Go with your gut—that’s the basic advice of Honest Medicine, by local author, Julia Schopick. She already has a web presence with a blog and many articles on health issues but this is her first book.
I recently spent an evening at Cosi Restaurant talking to Schopick and found her well-informed, articulate and interesting. But I admit to approaching the book with some trepidation. It is about four low-cost but incredibly effective medical treatments that are not being used by most medical practitioners today. The treatments that Schopick describes in the book are Silverlon, Intravenous Alpha Lipoic Acid, the Ketogenic Diet and Low Dose Naltrexone.
As much as I enjoyed talking to the author and as reasonable as she sounded, I still expected a diatribe. A screed about rotten doctors and injured patients. Schopick offered to sign the copy of the book she gave me to review but I demurred—I was pretty sure I was going to write a scathing review and didn’t want to pretend that I was on board with this.
The book is well-written and carefully researched. I think that was the most pleasant surprise of all. The author and the contributors do not gloss over the fact that these treatments lack the large-scale, double-blind trials that are required by the FDA for approval for the uses outlined in the book. They explain that because these treatments are not patentable and their cost is relatively low, it is not economically feasible for a large drug company to conduct the research, which is enormously expensive. The federal government has scaled back on its research dramatically, so there is no system in place to test treatments of this type. The evidence for these treatments comes from individual patients.
The author and contributors insist, however, that these are worthy treatments that work as well or better than the more expensive ones currently in use for epilepsy, multiple sclerosis, some autoimmune disorders and wound-healing. Two of the treatments involve medications that are already approved for other medical uses. It is legal for physicians to prescribe off-label use of medications but many are reluctant to do that without more data about its safety and are cautious about what they call anecdotal reports of treatment efficacy. This caution makes those who suffer from these diseases and who use mainstream medicine leery too. But I must admit that these treatments sound effective. They have minimal or no side-effects and they are not toxic. I know—sounds too good to be true.
One treatment for childhood epilepsy, the ketogenic diet, has been used at Johns Hopkins Hospital since the 1920s. It seems to work very well but it is harder to implement than taking meds. It requires a long-term commitment from the family, a thorough understanding of the theory behind it, and oversight by an experienced dietician. It’s not a simple treatment but it is far less toxic than many current medications and patient outcomes are impressive. It certainly seems to be something that should be in the array of treatment options offered for young patients.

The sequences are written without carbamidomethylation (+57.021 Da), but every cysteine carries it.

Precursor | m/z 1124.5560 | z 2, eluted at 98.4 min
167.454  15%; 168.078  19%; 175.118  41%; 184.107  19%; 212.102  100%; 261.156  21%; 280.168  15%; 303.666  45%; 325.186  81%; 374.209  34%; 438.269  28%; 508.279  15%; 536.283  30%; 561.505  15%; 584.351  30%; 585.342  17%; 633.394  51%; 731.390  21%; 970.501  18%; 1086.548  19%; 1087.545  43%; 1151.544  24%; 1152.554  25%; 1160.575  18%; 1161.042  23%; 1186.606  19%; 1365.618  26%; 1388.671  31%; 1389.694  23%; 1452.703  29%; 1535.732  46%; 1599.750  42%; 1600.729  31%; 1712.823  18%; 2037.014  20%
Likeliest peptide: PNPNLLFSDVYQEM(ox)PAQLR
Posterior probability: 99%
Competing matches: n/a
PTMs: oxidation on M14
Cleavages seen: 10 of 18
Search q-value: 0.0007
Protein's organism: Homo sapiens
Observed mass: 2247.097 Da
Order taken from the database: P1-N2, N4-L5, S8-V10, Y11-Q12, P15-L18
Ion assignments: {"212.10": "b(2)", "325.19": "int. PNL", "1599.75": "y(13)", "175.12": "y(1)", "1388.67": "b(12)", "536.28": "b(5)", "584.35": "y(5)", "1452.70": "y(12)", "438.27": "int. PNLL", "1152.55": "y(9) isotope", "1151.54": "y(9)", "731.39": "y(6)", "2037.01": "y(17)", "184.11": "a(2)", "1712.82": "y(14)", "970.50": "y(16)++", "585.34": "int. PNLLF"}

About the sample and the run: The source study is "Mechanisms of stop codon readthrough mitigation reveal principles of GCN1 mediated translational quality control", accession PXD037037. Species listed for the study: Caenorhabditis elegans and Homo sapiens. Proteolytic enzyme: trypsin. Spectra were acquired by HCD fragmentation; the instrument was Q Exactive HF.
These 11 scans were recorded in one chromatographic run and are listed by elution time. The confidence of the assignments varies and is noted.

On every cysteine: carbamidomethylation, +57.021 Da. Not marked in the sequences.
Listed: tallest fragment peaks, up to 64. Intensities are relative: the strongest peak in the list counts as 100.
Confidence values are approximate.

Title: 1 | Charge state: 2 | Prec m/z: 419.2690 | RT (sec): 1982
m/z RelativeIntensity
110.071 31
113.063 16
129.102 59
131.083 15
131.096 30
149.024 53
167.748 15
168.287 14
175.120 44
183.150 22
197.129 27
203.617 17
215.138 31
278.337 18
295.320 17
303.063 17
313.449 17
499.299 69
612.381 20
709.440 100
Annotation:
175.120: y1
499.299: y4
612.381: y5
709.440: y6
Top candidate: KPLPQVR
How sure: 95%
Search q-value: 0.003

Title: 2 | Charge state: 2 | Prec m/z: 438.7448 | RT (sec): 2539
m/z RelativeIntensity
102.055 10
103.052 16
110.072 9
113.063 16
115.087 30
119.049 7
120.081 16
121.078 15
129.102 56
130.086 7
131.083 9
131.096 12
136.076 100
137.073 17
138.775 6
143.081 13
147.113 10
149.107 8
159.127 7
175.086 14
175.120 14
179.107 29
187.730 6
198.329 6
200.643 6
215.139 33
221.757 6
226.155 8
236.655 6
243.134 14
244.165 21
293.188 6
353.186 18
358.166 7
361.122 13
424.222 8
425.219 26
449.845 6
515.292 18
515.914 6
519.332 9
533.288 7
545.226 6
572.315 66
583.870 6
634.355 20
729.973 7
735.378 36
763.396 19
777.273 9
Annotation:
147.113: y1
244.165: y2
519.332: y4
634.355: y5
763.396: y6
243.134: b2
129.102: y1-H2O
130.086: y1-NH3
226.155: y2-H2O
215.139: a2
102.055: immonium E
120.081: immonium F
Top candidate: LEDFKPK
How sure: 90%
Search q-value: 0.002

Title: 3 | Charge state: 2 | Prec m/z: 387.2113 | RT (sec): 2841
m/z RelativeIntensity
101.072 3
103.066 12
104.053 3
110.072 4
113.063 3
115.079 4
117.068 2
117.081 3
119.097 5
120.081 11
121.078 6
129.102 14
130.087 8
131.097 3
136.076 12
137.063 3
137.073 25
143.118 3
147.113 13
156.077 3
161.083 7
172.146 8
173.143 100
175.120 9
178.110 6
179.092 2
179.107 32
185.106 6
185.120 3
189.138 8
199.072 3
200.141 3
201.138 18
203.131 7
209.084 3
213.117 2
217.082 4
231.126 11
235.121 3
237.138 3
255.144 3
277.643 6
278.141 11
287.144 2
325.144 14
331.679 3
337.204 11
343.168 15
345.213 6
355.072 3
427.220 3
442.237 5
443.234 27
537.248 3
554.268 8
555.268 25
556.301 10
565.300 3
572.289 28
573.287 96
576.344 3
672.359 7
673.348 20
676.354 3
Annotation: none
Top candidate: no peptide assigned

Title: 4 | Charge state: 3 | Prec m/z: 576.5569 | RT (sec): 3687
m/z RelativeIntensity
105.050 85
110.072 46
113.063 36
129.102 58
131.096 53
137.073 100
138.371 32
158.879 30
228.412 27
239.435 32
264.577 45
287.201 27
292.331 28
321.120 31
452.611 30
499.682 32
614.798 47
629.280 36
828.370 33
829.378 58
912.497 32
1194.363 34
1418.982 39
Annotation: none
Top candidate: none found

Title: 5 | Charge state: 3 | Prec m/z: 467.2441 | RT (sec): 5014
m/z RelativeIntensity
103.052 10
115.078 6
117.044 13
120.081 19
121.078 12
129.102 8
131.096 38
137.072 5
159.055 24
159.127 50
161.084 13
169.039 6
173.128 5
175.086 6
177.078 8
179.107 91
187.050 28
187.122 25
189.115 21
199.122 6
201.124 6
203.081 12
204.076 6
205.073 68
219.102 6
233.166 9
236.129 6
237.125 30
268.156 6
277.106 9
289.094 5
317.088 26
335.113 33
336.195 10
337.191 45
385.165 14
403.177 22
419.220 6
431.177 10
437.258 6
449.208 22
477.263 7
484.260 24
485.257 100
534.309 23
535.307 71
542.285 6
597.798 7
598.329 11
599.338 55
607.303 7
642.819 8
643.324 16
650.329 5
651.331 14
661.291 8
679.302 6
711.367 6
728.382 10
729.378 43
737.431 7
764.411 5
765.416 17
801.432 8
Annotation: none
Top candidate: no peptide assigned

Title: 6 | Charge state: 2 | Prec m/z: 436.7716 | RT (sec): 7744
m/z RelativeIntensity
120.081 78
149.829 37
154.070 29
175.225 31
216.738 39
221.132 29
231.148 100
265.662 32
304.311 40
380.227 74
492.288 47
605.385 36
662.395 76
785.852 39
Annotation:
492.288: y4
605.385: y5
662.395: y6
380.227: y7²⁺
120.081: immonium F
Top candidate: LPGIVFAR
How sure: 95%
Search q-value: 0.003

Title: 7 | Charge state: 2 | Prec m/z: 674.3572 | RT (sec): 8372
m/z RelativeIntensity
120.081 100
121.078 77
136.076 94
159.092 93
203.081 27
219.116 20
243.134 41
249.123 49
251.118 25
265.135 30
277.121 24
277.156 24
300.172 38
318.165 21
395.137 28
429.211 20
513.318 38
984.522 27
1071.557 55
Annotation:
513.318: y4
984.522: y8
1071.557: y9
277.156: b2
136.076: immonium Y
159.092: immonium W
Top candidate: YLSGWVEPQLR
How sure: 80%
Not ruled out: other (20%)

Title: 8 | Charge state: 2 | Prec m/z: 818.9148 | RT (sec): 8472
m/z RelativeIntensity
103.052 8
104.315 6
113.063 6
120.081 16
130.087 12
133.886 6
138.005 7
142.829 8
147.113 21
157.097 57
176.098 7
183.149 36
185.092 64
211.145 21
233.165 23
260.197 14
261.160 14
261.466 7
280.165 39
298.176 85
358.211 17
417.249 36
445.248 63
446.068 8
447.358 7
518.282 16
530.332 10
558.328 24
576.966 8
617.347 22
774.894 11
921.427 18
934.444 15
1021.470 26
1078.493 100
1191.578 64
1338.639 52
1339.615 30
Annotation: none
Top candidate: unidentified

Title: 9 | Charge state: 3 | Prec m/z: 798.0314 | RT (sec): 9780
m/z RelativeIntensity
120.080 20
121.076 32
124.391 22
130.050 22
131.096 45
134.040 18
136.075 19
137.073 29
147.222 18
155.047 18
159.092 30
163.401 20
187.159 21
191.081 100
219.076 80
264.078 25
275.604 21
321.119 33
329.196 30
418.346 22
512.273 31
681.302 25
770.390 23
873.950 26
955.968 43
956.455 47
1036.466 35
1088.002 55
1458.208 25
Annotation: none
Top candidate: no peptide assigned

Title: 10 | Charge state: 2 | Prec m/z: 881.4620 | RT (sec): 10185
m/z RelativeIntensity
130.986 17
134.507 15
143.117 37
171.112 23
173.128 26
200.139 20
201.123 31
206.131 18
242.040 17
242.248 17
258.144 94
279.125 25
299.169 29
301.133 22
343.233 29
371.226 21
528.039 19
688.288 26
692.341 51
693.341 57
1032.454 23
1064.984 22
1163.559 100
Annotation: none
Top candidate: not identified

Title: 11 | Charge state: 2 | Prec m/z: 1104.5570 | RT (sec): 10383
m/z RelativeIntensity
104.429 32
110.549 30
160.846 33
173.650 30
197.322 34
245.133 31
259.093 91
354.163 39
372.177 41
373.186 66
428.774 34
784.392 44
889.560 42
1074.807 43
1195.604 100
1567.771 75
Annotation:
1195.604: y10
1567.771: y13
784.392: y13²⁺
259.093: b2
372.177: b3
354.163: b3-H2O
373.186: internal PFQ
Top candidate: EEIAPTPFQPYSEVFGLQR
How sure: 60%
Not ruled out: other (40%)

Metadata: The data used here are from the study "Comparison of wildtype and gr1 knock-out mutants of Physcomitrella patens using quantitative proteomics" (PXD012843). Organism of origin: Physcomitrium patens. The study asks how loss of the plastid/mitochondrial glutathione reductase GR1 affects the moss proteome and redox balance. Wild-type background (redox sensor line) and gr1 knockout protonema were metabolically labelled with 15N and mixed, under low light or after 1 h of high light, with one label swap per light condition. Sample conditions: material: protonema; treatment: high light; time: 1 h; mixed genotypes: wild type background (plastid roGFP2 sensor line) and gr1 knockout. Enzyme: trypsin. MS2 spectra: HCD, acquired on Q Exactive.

As I continued to read the book, one thing that I particularly liked was that the editor and contributors advocated that these treatments be other options for patients, not that everything else should be thrown out and only this allowed. They stressed the need for patients to be informed and to make decisions based on what they thought were good options. One doctor, Burt Berkson, said, “I would never want to force anything on anyone, and I don’t want anyone to force anything on me. People should be free to use any reasonable medical treatment protocol they think will help them.”
If he is able to trust that patients are not only capable of doing this, but that his job is to assist them in making decisions, not imposing his viewpoint, then he is someone who believes that the evidence speaks for itself. He also recognizes that there is rarely one treatment approach that works for everybody. The amazing diversity of people makes treatments that work all the time unlikely.
One of my biases, after years of working with mental health professionals as I sought treatment for two children with serious mental illness, was that most of the time the professionals had one approach to solving the problem and that was it. If I thought it might not be the right approach, I was “resistant” or “sabotaging treatment” or “misinformed” but never right. I developed a deep skepticism of claims that anything worked. In my experience, the more vociferously a treatment was defended as “leading edge” the more likely it was bunk. That experience also made me highly suspicious of untested treatments for children with serious mental illness. Some of them were downright kooky and a few resulted in the death of children. I have come to be highly skeptical about both mainstream and alternate medicine and to try to keep my distance as much as possible.
The reasonable tone of this book won me over though. I would advise anyone who has epilepsy, non-healing wounds, or an autoimmune disorder to look at the book. Then decide for yourself. That’s what this author is advocating—information and choice. She is also advocating that we not ignore treatments because they don’t cost a lot of money. It’s not about getting what you pay for. And I think I would be glad that there are people out there willing to advocate for choices, even if I decided that those particular treatments were not for me.
There are several issues addressed in this book—big pharmaceutical companies and their influence on treatment in the U.S., the high cost of medical treatment, the bias against new treatments, and the need for patient self-advocacy.
The book is available through Amazon or Schopick’s website: www. HonestMedicine.com.